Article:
Medical Marijuana

Apply for Your Illinois Medical Marijuana Card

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How to Get a Medical Marijuana Card in Illinois Step By Step

Since the state of Illinois passed the Compassionate Use of Medical Cannabis Program Act in 2013, Illinois individuals diagnosed with qualifying medical illnesses designated by the Illinois Department of Public Health (IDPH) as treatable with medicinal marijuana have been authorized to purchase cannabis lawfully.

The statute established the state’s Medical Cannabis Patient Program (MCPP), which details the application procedure for a medical card. Due to the various steps involved the process can be puzzling, but the Sanctuary is here to help you navigate it.

Step 1: Register with the MCPP and Identify Your Qualifying Condition

The first step in obtaining a medical marijuana card in Illinois is to create an account and register with the Illinois Cannabis Tracking System(ICTS). Make sure to pick “MCPP Patient Registration” when doing so.

To be eligible for a medical marijuana identification card in Illinois, individuals must be diagnosed with at least one of the state’s debilitating medical conditions.

Those qualifying conditions include:

  • Autism
  • Alzheimer’s disease
  • HIV/AIDS
  • Amyotrophic lateral sclerosis (ALS)
  • Anorexia nervosa
  • Arnold-Chiari malformation
  • Cancer
  • Cachexia/wasting syndrome
  • Causalgia
  • Chronic inflammatory demyelinating polyneuropathy
  • Chronic pain
  • Crohn’s disease
  • CRPS (complex regional pain syndrome Type II)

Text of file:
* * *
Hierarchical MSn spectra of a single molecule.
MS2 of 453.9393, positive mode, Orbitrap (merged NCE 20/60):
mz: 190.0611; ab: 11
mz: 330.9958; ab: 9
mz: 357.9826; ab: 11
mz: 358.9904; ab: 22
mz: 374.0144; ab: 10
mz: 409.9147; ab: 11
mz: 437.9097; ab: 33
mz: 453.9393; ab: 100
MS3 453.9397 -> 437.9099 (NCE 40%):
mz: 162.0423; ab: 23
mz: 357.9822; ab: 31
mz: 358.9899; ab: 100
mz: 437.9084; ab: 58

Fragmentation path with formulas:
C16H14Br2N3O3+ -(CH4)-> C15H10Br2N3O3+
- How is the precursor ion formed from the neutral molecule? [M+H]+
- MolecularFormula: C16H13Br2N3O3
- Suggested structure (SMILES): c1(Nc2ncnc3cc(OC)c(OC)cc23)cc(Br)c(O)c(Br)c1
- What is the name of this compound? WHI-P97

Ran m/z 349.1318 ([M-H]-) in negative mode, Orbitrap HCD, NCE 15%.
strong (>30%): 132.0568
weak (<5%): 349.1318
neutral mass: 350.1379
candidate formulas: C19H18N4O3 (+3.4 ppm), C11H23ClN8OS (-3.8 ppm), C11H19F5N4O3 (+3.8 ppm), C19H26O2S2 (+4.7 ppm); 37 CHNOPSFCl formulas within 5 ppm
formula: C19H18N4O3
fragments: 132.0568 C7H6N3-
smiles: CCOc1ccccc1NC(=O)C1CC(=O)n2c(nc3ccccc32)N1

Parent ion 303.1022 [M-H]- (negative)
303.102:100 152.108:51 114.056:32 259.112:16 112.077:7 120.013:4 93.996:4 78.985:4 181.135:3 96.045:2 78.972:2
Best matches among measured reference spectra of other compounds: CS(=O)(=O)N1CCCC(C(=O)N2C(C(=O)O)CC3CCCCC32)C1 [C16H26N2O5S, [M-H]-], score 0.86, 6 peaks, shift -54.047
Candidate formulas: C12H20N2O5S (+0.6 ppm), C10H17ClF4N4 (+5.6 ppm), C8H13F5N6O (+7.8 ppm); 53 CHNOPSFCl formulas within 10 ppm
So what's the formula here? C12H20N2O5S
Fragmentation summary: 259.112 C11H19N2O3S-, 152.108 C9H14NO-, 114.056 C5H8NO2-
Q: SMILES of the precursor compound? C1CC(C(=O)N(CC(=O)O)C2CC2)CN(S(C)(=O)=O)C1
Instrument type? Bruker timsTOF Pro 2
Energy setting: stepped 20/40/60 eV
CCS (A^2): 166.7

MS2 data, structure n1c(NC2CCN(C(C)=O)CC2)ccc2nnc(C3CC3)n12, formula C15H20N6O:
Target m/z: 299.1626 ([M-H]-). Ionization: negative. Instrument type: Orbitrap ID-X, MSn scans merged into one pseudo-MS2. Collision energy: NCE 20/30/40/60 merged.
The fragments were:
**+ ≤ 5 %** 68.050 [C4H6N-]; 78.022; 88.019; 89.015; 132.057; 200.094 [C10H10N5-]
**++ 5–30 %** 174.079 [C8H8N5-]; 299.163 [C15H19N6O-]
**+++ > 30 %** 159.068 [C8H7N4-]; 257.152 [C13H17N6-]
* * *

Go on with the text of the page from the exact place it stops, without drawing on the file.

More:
• Dystonia
  • Ehlers-Danlos syndrome
  • Fibrous Dysplasia
  • Glaucoma
  • Hepatitis C
  • Hydrocephalus
  • Hydromyelia
  • Interstitial cystitis
  • Irritable bowel syndrome
  • Lupus
  • Migraines
  • Multiple sclerosis
  • Muscular dystrophy
  • Myasthenia gravis
  • Myoclonus
  • Nail-patella syndrome
  • Neuro-Behcet’s autoimmune disease
  • Neurofibromatosis
  • Neuropathy
  • Osteoarthritis
  • Parkinson’s disease
  • Polycystic kidney disease (PKD)
  • Post-concussion syndrome
  • Post-traumatic stress disorder (PTSD)
  • Reflex sympathetic dystrophy
  • Residual limb pain
  • Rheumatoid arthritis
  • Seizures (including those characteristic of epilepsy)
  • Severe fibromyalgia
  • Sjogren’s syndrome
  • Spinal cord disease (including but not limited to arachnoiditis)
  • Tourette syndrome
  • Traumatic brain injury
  • Ulcerative colitis
  • Spinal cord injury causing damage to the nervous tissue of the spinal cord with objective neurological indication of intractable spasticity
  • Spinocerebellar ataxia
  • Superior canal dehiscence syndrome
  • Syringomyelia
  • Tarlov cysts
  • Terminal illness with a life expectancy of six months or less
  • Tourette syndrome
  • Traumatic brain injury
  • Ulcerative coliti
  • Hydromyelia
  • Interstitial cystitis
  • Irritable bowel syndrome
  • Lupus
  • Migraines
  • Multiple sclerosis
  • Muscular dystrophy
  • Myasthenia gravis
  • Myoclonus
  • Nail-patella syndrome
  • Neuro-Behcet’s autoimmune disease
  • Neurofibromatosis
  • Neuropathy
  • Osteoarthritis
  • Parkinson’s disease
  • Polycystic kidney disease (PKD)
  • Post-concussion syndrome
  • Post-traumatic stress disorder (PTSD)
  • Reflex sympathetic dystrophy
  • Residual limb pain
  • Rheumatoid arthritis
  • Seizures (including those characteristic of epilepsy)
  • Severe fibromyalgia
  • Sjogren’s syndrome
  • Spinal cord disease (including but not limited to arachnoiditis)
  • Spinal cord injury causing damage to the nervous tissue of the spinal cord with objective neurological indication of intractable spasticity
  • Spinocerebellar ataxia
  • Superior canal dehiscence syndrome
  • Syringomyelia
  • Tarlov cysts
  • Terminal illness with a life expectancy of six months or less

Even if your condition isn’t on the state’s list, you may still be qualified for a medical card. If you want to try to get your ailment added to Illinois’ list, IDPH has a petition for that.